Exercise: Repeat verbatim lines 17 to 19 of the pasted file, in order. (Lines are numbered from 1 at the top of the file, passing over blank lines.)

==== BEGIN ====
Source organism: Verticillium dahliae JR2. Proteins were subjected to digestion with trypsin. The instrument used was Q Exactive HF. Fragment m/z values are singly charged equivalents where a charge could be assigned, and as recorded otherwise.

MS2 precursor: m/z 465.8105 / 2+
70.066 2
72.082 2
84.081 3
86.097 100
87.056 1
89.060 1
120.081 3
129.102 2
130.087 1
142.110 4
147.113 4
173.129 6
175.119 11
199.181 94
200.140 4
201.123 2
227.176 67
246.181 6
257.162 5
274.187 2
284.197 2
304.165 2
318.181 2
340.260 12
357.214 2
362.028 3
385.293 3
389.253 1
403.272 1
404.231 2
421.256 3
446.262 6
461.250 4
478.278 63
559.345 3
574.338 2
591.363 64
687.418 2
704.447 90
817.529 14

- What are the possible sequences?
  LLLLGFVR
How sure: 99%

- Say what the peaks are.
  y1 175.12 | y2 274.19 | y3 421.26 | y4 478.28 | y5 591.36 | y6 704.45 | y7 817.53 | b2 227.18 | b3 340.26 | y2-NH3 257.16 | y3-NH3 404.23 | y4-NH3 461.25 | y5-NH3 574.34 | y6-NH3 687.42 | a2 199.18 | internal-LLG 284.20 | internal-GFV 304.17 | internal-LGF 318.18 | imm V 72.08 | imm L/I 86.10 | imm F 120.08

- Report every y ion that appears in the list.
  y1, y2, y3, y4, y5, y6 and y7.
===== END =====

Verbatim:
200.140 4
201.123 2
227.176 67